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Who Gave Them the Right?

Mallory Grossman was 12-years-old when she committed suicide because of being bullied at school.  Her bullies weren’t just students, it was teaching faculty also.  Her parents are suing the school system because of the faculty being a part of the problem that caused their daughter to commit suicide.

Technology is awesome.  Today, I bet the reading ability for the average student is a higher than it was when I was in school and this is all due to technology.  When I was in school, I had a reading disability; today, I have yet to meet a student that has a reading disability and has to go to tutoring for it.  The students are still reading at school; but now they read text messages, Snapchat messages, and emails.  Some schools have even gone to computer setups where computers are a necessity and not a commodity and therefore they loan them out to their students … something like the way books were loaned out when I was in school.

In an average week, I use Email, Facebook, and Twitter.  I will gain access to these sites on 3 types of devices:  my cellphone, my Kindle, and my laptop.  Oh, by the way, I have 4 Email accounts (one for every walk of life).  I would imagine that the average student uses on any given week, Email (probably just as many as me, because Mom and Dad can only suspend one), Facebook, Twitter, Snapchat, YouTube, KiK, and Instagram (and probably a few dozen more since I don’t stay in touch with the daily trends).  Honestly, I have a hard time keeping up with Facebook and Twitter on top of work, reading and writing; I don’t know how school age teens have enough hours in the day to do it … but they do and that is where the problem comes in at.

When I was in school, I was bullied a lot … I mean, seriously, a lot.  I don’t know why … my guess is, I got on people’s nerves.  However, today, many of the people that would bully me as a teen are friends with me on my Facebook.  No, we don’t hangout or anything; but it goes to show, as adults, we do act our age.  I hold no grudges for the ones that bullied me.  As a matter of fact, today, I sympathize with some of them because they have had a really hard life in comparison to mine.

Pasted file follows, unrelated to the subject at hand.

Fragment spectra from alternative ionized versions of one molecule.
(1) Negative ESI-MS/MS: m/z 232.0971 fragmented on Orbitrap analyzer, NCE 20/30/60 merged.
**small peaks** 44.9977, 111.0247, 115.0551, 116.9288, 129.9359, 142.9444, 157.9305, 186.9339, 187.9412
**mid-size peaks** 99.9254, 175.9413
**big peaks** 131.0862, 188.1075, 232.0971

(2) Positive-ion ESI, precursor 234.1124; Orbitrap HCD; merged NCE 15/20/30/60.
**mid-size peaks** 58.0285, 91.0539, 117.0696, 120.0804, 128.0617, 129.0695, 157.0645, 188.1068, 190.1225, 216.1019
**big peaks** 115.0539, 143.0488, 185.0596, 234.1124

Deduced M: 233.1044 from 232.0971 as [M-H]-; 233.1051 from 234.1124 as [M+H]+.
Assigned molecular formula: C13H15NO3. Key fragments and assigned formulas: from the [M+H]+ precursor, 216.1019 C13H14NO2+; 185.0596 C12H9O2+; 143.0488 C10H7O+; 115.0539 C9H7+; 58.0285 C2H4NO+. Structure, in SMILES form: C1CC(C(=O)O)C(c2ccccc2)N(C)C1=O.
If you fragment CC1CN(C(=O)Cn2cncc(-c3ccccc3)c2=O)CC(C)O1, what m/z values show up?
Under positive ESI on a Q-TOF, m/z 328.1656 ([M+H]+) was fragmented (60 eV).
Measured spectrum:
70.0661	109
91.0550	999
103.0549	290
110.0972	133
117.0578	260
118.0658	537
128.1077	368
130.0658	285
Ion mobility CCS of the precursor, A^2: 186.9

There was this one girl that used to bully me that I thought was the prettiest person.  Even though she obviously didn’t like me, that never deflected what I thought about her.  I just knew that she could have had any boyfriend she wanted and it was obvious that she had a lot of friends.  A few years ago, she committed suicide.  I didn’t find out until years after it happened; I was absolutely devastated when I found out.  I wished I had been given the opportunity to speak to her one more time.  I wanted her to know what I always thought about her … back then and today.  I always wondered what made her do it.  Some said a failing marriage … others said a terminal illness … I hate knowing that she would have done something like that because someone didn’t like her.  I would have been the first one to let her know, this was not the answer.

Back then, all I had to do was tolerate the class or bus ride that the bullies were on.  When that class or bus ride was over, I didn’t have to deal with the bullies again until the next day … on Fridays, I had a 2 day break from any bullying.  Today, our teens don’t have it that easy.  The bullying today takes on a deeper meaning than it used to.  Today’s bullying would be considered stalking more than it would be called bullying.  Sure, they are still calling them names, degrading their self-worth, and isolating them from everyone else … but they are doing it all day long.  That is all these people live for … taunting and making this person’s life a living Hell.  It doesn’t end with that one class and it doesn’t end when you get off the bus.  It starts with the texting, emails, and SnapChat first thing in the morning and that is where it stays all day … unless you are in person, of course.   They are able to do it in such a way that even the adults … the teachers and parents … get caught up in it.  As I sit here and write this, I am hoping that the adults don’t actively know what they are doing exactly.  I am hoping this teen is convincing them this is a prank and not bullying; thus their participation is supposed to bring a laugh and not a cry.